Brazilian President Jair Bolsonaro said Monday he will present to the world leaders gathering in Davos the “new Brazil” he and his new government are working on, one that will be friendlier to investors and agribusiness.
“We want to show… that Brazil is taking measures so that the world re-establishes confidence in us,” Bolsonaro told reporters as he arrived in the Swiss ski resort hosting the World Economic Forum meeting.
The new far-right leader of Latin America’s biggest economy is the star attraction of Davos in the absence of US President Donald Trump and several other prominent heads of state.
On Tuesday, he said that he will present a “very short” speech setting out the pro-market direction Brazil will take with him at the helm — a path “without being guided by ideology,” he promised.
“We will show that we are a country that is safe for investments, especially in the area of agribusiness which is very important for us. It is our most valuable commodity. We want to expand this type of business. We are here for that, to show that Brazil is changing.”
Bolsonaro said the heavy lifting at Davos was to be done by his economy minister, Paulo Guedes, a US-trained free market advocate whose presence in Brazil’s cabinet has enthused investors.
The president’s speech, written and revised by Guedes and “many ministers,” aims to give “the broadest message possible of the new Brazil that is presenting itself, with our arrival in power.”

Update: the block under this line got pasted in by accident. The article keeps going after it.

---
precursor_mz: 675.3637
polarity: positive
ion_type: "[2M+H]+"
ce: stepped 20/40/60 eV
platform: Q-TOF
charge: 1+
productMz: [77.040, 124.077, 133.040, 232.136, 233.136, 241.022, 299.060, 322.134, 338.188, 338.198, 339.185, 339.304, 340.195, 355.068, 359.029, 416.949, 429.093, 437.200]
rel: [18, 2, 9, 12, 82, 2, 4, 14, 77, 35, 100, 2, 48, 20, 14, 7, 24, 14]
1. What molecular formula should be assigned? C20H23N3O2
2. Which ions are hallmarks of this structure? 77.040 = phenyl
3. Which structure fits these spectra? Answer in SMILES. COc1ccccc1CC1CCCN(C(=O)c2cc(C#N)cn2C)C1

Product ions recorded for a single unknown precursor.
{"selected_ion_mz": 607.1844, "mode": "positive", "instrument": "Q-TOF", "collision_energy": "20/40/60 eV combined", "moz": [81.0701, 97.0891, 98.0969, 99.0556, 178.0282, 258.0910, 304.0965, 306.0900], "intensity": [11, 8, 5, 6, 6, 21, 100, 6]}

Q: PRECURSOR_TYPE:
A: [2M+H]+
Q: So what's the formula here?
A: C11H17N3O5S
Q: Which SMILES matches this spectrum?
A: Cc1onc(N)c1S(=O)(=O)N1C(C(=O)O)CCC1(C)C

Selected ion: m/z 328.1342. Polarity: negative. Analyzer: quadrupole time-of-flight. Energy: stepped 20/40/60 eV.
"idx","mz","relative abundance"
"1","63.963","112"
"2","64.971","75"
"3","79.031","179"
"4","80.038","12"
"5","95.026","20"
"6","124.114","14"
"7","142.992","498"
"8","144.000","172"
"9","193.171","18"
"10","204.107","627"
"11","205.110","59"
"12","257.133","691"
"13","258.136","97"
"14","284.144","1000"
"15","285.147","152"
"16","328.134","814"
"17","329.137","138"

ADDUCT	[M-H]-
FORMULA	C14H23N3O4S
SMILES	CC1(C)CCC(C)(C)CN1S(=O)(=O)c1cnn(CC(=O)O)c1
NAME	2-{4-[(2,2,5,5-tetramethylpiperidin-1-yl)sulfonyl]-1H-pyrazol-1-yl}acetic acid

Bolsonaro and his team in Davos, made up of Guedes as well as his justice and institutional security ministers, were also expected to speak of Brazil’s increasingly strident challenges to the leftist government of Venezuela.
“I hope that Venezuela’s government will quickly change,” Bolsonaro, a 63-year-old former army captain and veteran lawmaker, said.
The Brazilian leader won the election late last year on promises to eradicate crime and corruption. But his “Mr Clean” image is being clouded by a brewing domestic scandal surrounding his politician son.
Flavio Bolsonaro, who is a senator in Brazil’s incoming congress, is under scrutiny from a government financial watchdog for dozens of suspect payments to his bank account in 2017, and for other transactions conducted through the account of a close former aide.